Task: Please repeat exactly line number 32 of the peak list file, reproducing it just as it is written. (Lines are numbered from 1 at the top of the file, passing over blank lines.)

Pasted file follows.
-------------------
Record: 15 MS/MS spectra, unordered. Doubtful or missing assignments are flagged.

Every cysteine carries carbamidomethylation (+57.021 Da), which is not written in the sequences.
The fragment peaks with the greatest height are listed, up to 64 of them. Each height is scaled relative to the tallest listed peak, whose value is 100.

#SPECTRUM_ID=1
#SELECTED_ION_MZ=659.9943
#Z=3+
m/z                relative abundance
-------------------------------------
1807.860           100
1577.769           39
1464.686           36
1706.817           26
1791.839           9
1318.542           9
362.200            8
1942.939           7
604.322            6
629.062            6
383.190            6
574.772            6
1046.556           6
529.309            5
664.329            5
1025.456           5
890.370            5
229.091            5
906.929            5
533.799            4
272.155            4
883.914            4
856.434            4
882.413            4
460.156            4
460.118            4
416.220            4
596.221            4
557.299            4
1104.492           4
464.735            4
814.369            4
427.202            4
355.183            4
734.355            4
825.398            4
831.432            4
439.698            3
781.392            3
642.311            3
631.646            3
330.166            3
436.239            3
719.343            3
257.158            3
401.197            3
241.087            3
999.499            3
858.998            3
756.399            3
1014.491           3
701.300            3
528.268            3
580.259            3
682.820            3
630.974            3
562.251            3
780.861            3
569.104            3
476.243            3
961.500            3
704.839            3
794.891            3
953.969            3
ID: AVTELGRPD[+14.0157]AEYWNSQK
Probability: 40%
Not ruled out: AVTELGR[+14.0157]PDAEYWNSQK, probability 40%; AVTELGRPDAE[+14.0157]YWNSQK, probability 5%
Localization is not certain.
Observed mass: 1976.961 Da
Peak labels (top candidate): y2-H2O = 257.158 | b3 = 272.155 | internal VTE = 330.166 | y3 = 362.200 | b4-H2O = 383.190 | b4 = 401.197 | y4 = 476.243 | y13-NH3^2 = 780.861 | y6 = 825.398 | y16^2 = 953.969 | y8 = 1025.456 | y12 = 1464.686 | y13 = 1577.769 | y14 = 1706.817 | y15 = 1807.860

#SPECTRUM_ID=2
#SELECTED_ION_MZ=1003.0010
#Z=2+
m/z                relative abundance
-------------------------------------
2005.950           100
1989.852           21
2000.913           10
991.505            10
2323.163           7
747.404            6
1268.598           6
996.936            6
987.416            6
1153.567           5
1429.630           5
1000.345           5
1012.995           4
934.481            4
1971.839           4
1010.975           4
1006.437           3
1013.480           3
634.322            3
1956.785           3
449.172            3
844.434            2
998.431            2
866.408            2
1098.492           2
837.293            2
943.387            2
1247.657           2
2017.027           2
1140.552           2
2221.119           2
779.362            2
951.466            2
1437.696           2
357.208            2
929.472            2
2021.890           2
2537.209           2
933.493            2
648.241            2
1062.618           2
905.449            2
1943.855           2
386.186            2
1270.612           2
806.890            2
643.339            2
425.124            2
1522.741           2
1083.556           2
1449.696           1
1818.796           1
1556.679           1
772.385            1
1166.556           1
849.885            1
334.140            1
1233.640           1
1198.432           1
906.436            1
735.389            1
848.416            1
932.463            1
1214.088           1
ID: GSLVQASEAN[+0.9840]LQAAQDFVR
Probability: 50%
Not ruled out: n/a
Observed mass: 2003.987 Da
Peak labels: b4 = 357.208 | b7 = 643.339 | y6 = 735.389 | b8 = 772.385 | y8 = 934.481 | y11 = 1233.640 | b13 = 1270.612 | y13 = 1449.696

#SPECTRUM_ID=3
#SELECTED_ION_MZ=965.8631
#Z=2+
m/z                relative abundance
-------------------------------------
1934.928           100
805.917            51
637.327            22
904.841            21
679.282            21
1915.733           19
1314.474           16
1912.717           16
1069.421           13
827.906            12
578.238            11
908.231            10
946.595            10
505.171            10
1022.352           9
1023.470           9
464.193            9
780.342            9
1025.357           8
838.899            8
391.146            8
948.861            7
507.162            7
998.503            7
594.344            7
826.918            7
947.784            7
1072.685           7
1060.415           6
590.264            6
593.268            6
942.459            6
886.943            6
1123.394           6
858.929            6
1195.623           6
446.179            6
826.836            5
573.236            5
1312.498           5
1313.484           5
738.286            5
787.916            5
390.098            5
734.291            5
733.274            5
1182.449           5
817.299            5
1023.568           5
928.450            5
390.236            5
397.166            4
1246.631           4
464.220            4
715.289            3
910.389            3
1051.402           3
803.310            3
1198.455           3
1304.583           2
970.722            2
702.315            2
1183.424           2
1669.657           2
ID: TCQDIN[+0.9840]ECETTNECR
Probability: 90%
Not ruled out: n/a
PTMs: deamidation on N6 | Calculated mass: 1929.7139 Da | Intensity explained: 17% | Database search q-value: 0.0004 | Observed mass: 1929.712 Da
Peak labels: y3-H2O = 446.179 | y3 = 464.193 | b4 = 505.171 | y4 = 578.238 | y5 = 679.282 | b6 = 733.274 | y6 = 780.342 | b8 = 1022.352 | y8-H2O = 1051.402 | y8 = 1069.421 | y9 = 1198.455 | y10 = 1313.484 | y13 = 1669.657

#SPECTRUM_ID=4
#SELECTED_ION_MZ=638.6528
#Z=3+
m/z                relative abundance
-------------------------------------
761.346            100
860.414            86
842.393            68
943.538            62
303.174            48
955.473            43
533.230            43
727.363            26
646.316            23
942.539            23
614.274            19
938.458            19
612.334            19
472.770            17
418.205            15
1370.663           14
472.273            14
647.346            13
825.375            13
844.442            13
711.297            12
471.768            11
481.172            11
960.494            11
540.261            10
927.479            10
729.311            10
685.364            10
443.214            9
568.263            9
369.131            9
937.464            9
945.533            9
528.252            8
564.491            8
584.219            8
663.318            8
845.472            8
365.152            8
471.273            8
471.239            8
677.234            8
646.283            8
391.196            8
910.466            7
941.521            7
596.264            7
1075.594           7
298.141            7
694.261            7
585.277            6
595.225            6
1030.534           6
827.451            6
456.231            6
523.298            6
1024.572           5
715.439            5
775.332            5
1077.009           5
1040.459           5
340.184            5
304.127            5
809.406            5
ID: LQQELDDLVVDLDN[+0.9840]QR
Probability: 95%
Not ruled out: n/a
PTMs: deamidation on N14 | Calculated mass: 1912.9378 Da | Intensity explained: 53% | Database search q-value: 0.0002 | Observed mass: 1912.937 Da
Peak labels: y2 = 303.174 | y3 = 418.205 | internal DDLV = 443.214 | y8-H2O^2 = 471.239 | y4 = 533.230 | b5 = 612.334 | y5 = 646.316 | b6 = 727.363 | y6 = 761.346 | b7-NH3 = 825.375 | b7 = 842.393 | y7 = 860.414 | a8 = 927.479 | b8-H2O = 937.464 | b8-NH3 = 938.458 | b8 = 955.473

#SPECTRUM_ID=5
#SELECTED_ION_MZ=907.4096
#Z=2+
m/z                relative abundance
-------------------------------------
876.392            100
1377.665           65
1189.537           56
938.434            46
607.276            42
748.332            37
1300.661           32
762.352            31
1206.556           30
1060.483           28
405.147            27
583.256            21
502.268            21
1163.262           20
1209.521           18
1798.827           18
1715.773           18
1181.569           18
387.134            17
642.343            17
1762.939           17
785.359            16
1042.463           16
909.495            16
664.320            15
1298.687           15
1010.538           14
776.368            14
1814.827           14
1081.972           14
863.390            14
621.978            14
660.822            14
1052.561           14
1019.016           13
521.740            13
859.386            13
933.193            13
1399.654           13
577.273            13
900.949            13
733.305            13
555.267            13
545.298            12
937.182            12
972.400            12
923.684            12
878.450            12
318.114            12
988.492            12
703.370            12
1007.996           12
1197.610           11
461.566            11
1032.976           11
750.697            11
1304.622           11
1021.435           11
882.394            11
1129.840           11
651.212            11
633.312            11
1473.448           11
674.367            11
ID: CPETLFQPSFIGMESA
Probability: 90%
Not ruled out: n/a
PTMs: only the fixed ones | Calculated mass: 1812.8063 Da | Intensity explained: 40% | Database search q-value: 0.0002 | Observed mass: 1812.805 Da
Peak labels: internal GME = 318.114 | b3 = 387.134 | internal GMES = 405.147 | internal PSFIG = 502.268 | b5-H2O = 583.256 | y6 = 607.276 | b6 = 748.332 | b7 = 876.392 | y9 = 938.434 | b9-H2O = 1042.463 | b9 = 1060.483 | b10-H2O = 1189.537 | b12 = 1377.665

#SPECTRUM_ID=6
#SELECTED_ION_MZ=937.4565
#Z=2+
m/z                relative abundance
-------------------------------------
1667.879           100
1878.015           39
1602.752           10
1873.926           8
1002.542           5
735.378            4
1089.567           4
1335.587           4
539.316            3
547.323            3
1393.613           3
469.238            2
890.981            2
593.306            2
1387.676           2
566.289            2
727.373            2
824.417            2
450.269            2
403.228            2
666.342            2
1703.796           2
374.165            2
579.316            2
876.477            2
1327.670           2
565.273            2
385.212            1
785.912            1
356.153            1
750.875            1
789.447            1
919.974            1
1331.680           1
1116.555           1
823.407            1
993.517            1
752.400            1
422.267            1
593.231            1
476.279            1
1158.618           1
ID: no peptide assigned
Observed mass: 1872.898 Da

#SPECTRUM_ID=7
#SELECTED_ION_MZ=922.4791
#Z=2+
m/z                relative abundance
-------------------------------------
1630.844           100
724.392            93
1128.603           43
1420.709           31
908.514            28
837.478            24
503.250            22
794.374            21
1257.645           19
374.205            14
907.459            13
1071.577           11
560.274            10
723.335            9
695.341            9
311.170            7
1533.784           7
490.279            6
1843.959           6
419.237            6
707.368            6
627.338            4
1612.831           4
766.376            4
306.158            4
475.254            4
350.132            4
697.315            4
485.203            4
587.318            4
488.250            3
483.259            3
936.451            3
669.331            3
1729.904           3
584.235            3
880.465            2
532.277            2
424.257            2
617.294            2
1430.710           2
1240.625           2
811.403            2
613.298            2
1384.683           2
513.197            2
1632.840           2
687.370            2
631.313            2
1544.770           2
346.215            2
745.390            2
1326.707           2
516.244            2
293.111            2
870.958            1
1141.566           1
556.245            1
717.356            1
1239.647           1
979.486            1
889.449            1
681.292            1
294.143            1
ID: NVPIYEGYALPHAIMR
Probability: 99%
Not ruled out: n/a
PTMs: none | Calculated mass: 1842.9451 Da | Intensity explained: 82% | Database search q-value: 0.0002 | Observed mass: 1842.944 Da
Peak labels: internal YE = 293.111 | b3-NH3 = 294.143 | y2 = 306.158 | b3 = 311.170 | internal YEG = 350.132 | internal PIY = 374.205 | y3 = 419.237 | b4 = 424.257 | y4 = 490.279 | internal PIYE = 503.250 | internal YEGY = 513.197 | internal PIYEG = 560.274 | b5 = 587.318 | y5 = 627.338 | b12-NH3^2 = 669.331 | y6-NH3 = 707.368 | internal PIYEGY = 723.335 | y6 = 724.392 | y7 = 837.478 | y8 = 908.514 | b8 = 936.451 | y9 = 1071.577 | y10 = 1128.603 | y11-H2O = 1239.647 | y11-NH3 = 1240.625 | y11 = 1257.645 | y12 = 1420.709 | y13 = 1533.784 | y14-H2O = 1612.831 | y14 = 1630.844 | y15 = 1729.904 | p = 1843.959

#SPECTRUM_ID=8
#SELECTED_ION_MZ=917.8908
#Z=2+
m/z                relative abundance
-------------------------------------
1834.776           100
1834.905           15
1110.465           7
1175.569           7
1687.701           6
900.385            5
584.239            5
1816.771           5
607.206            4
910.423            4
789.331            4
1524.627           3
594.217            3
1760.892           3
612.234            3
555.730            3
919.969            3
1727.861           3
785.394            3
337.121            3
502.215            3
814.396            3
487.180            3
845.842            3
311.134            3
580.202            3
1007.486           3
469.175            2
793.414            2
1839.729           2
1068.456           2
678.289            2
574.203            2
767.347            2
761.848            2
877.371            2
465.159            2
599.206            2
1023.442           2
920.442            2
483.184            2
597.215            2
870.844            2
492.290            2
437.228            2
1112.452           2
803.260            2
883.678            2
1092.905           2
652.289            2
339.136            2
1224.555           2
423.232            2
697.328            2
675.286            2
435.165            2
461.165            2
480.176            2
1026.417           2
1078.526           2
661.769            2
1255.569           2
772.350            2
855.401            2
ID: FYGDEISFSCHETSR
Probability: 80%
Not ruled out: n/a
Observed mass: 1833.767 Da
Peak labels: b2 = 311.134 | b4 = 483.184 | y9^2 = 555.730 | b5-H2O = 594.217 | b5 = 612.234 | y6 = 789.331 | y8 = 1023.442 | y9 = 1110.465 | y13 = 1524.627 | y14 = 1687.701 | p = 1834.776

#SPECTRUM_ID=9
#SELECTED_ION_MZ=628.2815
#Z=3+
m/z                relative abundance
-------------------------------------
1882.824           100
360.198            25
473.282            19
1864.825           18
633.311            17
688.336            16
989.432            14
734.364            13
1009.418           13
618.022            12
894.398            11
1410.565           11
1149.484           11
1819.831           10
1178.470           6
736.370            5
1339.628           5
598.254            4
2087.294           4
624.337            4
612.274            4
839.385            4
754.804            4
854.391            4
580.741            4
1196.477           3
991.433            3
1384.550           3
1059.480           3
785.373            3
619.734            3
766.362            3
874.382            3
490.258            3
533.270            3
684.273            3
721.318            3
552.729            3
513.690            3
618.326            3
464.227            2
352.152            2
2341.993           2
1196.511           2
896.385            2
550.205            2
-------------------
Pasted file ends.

882.413            4